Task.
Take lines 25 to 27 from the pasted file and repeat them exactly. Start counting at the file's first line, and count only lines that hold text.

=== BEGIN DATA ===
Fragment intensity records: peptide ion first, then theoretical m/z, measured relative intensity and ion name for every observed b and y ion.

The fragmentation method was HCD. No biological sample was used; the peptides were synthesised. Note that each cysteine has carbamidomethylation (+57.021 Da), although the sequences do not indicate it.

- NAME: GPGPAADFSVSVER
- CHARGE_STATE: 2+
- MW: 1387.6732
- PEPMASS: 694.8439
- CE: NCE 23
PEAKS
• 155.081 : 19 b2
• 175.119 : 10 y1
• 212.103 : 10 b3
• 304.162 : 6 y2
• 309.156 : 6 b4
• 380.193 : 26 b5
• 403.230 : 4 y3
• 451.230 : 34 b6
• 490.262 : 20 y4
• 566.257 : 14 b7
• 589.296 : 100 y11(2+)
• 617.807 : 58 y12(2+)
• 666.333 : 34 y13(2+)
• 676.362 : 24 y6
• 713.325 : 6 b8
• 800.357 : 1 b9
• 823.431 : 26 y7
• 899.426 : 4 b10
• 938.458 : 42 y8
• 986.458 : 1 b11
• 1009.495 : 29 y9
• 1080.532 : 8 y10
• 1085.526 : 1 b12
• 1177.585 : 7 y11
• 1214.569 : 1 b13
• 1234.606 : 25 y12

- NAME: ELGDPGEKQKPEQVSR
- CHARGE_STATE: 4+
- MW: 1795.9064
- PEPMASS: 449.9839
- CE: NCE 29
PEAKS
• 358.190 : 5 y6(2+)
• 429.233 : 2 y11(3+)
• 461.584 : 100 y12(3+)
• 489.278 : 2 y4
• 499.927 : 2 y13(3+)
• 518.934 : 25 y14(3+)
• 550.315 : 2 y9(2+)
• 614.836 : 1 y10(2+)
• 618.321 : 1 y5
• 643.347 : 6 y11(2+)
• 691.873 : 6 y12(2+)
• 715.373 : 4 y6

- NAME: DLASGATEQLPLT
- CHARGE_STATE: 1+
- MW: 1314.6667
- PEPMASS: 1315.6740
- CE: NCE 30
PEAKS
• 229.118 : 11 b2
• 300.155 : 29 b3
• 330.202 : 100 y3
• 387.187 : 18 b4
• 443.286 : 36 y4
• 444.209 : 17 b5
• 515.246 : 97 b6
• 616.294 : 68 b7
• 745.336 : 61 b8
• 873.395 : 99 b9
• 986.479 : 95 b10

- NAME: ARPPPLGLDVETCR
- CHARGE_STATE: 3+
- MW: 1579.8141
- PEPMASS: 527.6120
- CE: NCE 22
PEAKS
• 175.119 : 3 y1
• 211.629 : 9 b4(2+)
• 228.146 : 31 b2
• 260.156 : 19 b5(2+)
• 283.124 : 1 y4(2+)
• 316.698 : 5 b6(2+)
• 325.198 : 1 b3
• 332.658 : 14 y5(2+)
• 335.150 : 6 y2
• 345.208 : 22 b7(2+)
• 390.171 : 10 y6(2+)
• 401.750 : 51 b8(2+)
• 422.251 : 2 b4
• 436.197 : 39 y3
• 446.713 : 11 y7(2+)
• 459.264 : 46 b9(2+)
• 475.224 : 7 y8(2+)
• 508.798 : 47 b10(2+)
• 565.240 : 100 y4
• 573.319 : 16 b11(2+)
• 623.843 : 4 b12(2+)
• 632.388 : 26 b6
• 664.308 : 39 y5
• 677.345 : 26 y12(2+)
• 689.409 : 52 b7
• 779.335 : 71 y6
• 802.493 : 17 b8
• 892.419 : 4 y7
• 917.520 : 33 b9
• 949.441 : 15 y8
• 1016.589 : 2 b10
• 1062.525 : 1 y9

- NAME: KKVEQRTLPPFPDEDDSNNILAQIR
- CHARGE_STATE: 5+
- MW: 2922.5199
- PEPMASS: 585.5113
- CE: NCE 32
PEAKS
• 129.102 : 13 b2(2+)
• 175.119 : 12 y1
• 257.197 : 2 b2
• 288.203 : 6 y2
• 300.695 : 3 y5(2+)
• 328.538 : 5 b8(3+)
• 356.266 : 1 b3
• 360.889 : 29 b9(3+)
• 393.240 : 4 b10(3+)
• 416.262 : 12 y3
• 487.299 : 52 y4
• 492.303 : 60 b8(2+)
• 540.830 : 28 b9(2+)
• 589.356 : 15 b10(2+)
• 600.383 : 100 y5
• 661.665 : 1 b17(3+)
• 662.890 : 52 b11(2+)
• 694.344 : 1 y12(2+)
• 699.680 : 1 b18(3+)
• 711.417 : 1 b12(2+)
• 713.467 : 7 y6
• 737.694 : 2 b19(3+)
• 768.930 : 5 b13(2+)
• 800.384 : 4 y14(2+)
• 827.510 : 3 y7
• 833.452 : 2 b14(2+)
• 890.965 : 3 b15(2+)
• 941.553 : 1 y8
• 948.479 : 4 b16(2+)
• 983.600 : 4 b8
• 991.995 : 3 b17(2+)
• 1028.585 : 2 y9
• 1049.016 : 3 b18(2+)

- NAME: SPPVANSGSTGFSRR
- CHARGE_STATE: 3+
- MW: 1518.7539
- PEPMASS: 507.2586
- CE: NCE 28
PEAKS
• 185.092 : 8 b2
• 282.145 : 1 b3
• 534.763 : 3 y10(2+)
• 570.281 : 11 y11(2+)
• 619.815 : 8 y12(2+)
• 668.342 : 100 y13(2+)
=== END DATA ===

• 823.431 : 26 y7
• 899.426 : 4 b10
• 938.458 : 42 y8